Post-Traumatic Stress Disorder (moderate) Almost recovered with no severe continuing symptoms. £7,680 to £21,730
Back (severe) Severe pain and disability £85,470 to £151,070
Back (moderate) Constant pain and reduced mobility £26,050 to £36,390
Foot (serious) Injury may cause arthritis and require surgery £23,460 to £36,790
Foot (moderate) Fractures which cause permanent deformity and other long-term symptoms £12,900 to £23,460
Shoulder (serious) Dislocation plus damage to the brachial plexus £11,980 to £18,020
Shoulder (moderate) Frozen shoulder which limits movement and causes discomfort for around two years £7,410 to £11,980
Whereas general damages can be claimed to cover any harm that you sustained in the incident, including physical or psychological, special damages cover financial loss.
If your public place injury caused you to suffer financially, then you may be able to recover any of these losses by claiming special damages. However, it’s usually only possible to claim for special damages through a personal injury claim when you are eligible to claim for any general damages. When attempting to claim for special damages, it’s important to retain receipts and bank statements as evidence. Some commonly claimed-for costs include:
- Travel expenses
- Medical fees
- Care costs
- Loss of earnings
Our panel of personal injury lawyers always handles cases on a No Win No Fee basis. If you’re unfamiliar with these types of agreements, you can typically expect the following benefits:
- No upfront or hidden fees
- You don’t pay your lawyer unless they win your case
- You only have to pay your lawyer a small percentage of your compensation if they win your case
This percentage is called a success fee and is used to cover your solicitor’s fees. As it’s legally capped, there’s no need to worry about losing much of your payout.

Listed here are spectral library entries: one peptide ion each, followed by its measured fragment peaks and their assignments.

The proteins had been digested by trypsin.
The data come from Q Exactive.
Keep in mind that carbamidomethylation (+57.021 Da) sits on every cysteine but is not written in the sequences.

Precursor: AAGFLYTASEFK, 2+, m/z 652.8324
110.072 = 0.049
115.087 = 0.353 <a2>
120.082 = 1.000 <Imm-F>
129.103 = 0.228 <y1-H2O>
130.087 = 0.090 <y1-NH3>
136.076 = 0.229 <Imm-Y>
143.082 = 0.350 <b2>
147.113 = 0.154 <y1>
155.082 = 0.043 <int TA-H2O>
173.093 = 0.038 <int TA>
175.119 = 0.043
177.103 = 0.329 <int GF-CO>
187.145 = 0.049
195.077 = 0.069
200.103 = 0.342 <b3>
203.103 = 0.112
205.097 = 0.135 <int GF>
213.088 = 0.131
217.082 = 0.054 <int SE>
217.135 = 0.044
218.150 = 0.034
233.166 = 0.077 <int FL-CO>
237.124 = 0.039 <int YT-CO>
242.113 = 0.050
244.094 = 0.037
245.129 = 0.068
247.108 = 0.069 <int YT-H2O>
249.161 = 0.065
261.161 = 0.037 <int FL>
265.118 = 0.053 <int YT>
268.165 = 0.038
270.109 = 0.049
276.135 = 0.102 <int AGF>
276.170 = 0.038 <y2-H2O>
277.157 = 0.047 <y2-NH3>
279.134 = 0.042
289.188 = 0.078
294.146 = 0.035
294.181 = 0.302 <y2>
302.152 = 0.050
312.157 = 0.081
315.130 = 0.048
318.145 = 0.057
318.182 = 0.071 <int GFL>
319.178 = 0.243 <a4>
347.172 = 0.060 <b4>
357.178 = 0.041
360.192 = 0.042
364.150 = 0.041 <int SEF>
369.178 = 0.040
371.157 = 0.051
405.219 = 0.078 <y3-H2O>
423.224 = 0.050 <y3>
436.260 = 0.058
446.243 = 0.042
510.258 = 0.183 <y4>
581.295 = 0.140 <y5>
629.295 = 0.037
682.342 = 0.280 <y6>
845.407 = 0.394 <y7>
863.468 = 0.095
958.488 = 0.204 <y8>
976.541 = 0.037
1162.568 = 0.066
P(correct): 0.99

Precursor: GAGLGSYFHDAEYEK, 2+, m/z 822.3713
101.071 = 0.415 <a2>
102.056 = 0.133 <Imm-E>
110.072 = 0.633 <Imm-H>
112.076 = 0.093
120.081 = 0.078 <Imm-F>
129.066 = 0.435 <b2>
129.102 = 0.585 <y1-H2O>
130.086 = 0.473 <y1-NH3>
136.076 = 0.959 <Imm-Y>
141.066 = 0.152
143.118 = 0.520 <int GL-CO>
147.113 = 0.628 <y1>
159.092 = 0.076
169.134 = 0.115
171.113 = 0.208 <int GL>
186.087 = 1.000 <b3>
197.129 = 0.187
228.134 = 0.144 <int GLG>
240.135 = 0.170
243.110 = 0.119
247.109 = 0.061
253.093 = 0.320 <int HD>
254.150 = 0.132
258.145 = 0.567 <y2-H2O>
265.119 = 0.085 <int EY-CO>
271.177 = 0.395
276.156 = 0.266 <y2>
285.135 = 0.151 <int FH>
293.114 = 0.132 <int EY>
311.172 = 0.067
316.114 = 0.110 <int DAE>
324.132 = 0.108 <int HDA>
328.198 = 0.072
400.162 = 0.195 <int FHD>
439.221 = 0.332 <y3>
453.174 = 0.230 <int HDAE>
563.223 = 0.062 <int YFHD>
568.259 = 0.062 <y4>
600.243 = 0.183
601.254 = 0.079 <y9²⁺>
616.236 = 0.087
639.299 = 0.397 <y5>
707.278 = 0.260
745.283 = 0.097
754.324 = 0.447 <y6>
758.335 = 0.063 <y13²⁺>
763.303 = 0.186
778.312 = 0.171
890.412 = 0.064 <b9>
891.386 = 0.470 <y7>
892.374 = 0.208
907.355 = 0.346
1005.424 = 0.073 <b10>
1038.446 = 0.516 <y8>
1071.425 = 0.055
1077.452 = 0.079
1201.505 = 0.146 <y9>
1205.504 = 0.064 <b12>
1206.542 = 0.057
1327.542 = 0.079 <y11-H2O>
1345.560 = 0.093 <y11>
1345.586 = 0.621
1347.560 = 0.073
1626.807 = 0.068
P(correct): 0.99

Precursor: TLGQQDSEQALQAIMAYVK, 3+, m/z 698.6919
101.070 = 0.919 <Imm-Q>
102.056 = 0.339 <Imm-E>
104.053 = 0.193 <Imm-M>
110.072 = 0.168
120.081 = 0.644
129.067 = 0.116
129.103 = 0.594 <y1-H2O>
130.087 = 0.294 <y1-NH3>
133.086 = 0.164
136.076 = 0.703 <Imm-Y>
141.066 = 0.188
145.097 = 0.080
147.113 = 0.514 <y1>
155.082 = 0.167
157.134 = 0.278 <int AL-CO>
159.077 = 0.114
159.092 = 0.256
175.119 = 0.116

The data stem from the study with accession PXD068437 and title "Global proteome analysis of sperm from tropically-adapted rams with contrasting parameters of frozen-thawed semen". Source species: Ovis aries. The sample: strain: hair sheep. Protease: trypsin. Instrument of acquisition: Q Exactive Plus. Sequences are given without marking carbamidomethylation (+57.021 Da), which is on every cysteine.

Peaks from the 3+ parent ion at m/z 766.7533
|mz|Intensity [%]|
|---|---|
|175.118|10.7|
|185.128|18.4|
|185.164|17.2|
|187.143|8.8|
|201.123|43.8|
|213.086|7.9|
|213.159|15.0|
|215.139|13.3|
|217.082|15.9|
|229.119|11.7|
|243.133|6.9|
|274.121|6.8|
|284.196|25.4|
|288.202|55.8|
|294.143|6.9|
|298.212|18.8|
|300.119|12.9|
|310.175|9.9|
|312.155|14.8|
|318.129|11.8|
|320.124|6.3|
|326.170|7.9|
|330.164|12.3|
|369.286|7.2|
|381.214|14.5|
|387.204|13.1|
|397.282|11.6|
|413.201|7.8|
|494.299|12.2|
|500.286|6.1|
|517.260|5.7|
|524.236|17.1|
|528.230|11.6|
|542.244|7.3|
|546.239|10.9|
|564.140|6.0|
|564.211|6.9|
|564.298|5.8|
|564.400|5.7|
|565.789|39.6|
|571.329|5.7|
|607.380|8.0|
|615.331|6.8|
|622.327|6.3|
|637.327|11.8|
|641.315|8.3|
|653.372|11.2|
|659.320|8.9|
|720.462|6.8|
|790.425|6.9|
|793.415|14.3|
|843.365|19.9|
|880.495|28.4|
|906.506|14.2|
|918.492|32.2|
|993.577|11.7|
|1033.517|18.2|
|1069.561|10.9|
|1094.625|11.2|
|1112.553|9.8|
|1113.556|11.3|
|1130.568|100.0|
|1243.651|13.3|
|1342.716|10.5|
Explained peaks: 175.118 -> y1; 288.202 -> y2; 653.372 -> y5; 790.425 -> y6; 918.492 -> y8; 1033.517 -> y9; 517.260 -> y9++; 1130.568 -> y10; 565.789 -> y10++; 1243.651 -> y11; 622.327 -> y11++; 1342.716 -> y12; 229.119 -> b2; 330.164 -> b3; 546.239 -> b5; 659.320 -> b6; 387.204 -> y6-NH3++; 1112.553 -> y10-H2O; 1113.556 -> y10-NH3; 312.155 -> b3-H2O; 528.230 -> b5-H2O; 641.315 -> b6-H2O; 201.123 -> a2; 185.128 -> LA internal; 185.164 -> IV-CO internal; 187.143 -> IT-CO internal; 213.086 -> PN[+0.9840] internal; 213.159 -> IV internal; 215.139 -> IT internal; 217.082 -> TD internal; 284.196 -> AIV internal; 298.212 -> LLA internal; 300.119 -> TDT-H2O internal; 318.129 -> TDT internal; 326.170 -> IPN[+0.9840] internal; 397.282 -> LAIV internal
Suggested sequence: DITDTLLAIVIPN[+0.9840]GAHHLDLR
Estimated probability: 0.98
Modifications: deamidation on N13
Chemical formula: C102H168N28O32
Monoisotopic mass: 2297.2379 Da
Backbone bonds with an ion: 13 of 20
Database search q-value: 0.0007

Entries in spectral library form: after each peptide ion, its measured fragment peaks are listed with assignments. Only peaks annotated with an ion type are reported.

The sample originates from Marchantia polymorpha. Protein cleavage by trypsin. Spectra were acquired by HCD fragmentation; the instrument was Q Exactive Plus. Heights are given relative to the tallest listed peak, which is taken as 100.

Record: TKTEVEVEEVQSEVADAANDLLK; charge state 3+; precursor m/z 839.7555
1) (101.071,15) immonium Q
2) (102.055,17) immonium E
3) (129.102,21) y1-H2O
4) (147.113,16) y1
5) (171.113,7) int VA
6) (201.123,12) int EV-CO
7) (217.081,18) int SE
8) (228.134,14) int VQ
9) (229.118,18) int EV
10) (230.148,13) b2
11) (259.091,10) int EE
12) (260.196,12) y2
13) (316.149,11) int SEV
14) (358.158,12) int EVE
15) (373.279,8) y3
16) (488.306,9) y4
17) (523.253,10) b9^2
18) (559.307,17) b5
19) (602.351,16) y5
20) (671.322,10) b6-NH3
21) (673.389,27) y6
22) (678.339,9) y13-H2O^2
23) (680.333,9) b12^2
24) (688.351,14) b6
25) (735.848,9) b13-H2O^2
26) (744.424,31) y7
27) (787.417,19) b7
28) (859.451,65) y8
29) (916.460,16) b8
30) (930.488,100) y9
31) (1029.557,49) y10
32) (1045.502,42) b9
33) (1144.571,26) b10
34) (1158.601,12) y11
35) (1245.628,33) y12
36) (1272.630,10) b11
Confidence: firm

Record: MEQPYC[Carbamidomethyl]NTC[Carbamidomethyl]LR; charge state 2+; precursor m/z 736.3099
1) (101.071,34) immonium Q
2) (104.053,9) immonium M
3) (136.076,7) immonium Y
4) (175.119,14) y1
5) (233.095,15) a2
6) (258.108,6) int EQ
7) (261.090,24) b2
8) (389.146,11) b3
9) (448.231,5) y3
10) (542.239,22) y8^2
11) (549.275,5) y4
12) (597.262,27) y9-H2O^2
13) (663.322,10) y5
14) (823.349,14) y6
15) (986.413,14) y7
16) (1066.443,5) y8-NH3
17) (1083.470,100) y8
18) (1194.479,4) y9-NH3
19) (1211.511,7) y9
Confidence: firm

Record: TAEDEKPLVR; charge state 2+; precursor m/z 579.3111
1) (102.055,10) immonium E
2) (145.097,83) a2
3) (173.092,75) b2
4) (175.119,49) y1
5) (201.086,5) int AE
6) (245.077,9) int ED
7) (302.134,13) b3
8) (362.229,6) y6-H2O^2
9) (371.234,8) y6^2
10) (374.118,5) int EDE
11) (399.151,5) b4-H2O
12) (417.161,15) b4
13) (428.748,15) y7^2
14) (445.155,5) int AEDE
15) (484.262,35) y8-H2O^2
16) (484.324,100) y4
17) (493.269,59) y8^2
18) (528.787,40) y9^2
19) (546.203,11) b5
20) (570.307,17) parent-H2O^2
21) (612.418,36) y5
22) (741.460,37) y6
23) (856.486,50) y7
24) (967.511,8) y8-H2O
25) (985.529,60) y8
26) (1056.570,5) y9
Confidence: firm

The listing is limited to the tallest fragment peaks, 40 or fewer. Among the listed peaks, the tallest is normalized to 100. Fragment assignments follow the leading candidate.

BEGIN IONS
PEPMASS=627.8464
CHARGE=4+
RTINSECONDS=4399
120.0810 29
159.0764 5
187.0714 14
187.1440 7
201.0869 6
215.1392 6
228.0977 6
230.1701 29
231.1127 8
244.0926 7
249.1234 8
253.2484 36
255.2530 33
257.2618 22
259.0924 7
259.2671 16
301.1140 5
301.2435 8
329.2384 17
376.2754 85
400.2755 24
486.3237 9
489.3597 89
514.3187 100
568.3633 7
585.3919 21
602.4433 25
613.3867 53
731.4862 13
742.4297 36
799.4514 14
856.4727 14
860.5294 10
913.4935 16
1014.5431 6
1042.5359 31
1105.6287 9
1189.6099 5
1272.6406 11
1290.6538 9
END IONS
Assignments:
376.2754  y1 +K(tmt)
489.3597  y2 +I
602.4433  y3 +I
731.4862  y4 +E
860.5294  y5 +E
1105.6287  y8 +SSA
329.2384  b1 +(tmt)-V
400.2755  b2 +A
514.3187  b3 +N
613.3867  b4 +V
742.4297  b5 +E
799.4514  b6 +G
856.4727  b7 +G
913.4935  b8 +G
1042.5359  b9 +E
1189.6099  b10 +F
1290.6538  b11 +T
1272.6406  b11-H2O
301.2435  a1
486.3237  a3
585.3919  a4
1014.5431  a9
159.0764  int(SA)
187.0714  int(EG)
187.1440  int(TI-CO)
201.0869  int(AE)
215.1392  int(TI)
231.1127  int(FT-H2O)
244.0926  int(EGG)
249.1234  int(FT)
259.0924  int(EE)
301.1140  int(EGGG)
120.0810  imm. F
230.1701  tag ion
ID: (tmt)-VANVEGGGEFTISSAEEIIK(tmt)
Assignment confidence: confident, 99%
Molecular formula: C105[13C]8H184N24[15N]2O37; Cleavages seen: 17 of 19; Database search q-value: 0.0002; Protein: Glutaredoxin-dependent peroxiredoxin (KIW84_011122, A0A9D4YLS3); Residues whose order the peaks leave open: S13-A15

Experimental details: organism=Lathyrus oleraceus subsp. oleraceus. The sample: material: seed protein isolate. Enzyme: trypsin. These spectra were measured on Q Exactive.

When you’re looking to start a personal injury claim, it’s always good to seek help from a legal professional to handle it. This way, you can ensure that you have the best chances of securing the compensation that you deserve for your suffering.
Since our panel of personal injury solicitors can be reached via telephone, email and even in-person meetings, they could begin working with you today wherever you are. With years of experience working on a variety of cases for clients all over Britain, why not see what our panel could do for you today?
We hope that this article has given you a better understanding of public liability claims and the process of making one. You can learn more information if required by speaking to one of our advisors today.
Also, we offer free consultations, which allow us to better understand your situation and advise you on how best to proceed. If we then feel that you could be entitled to compensation, we can connect you to our panel of personal injury solicitors to handle your case on a No Win No Fee basis.
To get in touch, please use one of the following contact methods:
- Fill out one of our contact forms and we’ll call you back
- Use our live chat feature at the bottom right of your screen
- Call us on 0800 408 7827
Thank you for reading our guide on how to sue for an injury in a public place. Once again, please don’t hesitate to get in touch with us today if you’d like to discuss your case and see how we could help you.
In the meantime, here are some additional resources:
This online Government page can be used to help you confirm which specific council you should contact if you wish to submit a complaint against your local one.
This useful guide from the Government gives a detailed explanation of the different councils which exist and what responsibilities they hold.
We explain in this guide how you may be able to claim compensation if you are injured at work due to negligence by your employer.
This guide explains how you could claim compensation if harmed by a criminal injury.
We explore in this guide how you may be able to claim compensation if you’ve been affected by a personal data breach.
This guide focuses on how to make a claim when you’ve been in a cycling accident that wasn’t your fault.
If you’ve suffered concussion in an accident that wasn’t your fault, this guide can help explain how you could get compensation for this.